Here’s Why You Should *Never* Run With Your Phone In Your Hand

by | Oct 8, 2019

If you’re partial to running with your phone in your hand you’d know that logistically, there’s a lot that can go wrong: sweaty palms, unexpected stacks, etc. etc. But what if we told you you’re also unwittingly increasing your risk of injury?

“Whether it be a phone, a water bottle, a set of keys, a towel, or a shirt, running with something in one hand while running can cause you to use your body differently than if you were running with nothing,” explains Men’s Health Fitness Director Todd Liubinskas.

These days smartphones don’t weigh much (a couple of hundred grams on average). But even tiny imbalances in the distribution of weight can cause major problems with alignment.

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“When you are running, the aim is to keep consistent cadence. Equal distribution of weight and momentum allows for a smoother run,” Todd explains. “Now, once we place something into our hands, that causes an effect of asymmetry within the running style you are used to.”

The main issue here is the repetition of movement. By making one arm heavier and swinging it back and forth thousands of times, your body will work certain muscles harder than others to compensate. This makes you way more susceptible to strains, particularly in your legs, hips and shoulders –usually on the opposite side of the body to the one you hold your phone on.



“Pending on how far you are running, leave your phone in the car, and get the selfie at the start and at the end,” Todd recommends. “My advice would be do take some mates running with you, and have a chat to each other, rather than be on your phones, the memories will last longer, and the run will be more enjoyable.”

Another option? Invest in a bum bag to stash all your stuff.

RELATED: How Brooke Boney Fits In Fitness With A Hectic Schedule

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Women Fleeing Domestic Violence Can Now Receive A One-Off Support Payment

It’s been labelled the shadow pandemic and the fact remains that for many women across Australia, domestic violence is a lived reality that doesn’t discriminate by age, occupation, or socio-economic status. Researchers have found that during Covid-19 lockdowns, there was a surge in family and domestic violence, with agencies experiencing a surge in demand as nearly half their clients reported an increase in controlling behaviours. 

As many who have lived through such turmoil and trauma can attest, the roadmap to fleeing such situations at home can be fraught with challenges and extremely difficult to navigate, particularly when such bureaucracy makes it even harder. Now, it’s been announced that women fleeing a violent relationship will be given a one-off $5,000 payment as part of a federal government trial scheme.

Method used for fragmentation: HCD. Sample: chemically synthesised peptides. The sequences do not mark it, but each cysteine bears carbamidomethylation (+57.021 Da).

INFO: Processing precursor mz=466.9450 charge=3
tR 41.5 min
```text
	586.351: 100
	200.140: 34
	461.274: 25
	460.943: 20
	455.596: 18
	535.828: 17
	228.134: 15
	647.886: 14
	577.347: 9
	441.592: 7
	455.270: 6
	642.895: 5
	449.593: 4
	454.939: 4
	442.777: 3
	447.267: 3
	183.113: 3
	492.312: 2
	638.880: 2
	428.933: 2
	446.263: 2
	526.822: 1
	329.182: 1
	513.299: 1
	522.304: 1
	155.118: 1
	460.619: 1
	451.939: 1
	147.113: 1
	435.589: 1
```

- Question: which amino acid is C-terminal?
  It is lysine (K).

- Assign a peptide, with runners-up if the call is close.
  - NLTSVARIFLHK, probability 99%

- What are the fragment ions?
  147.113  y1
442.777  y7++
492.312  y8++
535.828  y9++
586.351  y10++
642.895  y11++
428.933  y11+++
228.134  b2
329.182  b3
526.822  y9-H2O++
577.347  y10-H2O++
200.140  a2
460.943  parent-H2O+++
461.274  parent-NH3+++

Known as the “escaping violence payment scheme,” the government has set aside $144.5 million over the next two years to give women $1,500 cash, with the remainder to pay for goods and services, bond, school fees and other necessaries to establish a new safe home. UnitingCare Network will be tasked with delivering the payments while helping link women and their children with relevant community services. 

As the Daily Telegraph reports, “An analysis of domestic violence data by the Australian Bureau of Statistics shows that while it is more common for women from poorer areas, women from high socio-economic areas are not immune from experiencing partner violence.”

As Women’s Safety Minister Anne Ruston explained, the trial has been introduced with the aim to help women overcome the financial barriers that might deter them from leaving a violent relationship. “We know that financial hardship as well as economic abuse - which may involve interfering with work or controlling or withholding money - reduces women’s ability to acquire and use money and makes it difficult to leave violent relationships,” she said. 

“The payments will assist people who need financial support to leave. We know the size of the house a woman is fleeing doesn’t matter. Often she bundles the kids into the car, maybe the dog too and they leave with nothing more than the clothes on their backs.”

To be eligible for a payment, women must be facing financial stress and have some evidence of domestic violence such as a referral from a family and domestic violence service provider with a risk assessment and safety plan, or an AVO, court order or police report. As UnitingCare Australia National Director Claerwen Little said, “We believe that all people, especially women and their children, have the right to live freely and without fear, and this payment is an important step forward to ending violence against women and children.”

If you require immediate assistance, please call 000.

If you’d like to speak to someone about domestic violence, please call the 1800 

Respect hotline on 1800 737 732 or chat online. 

Under 25? You can reach Kids Helpline at 1800 55 1800 or chat online.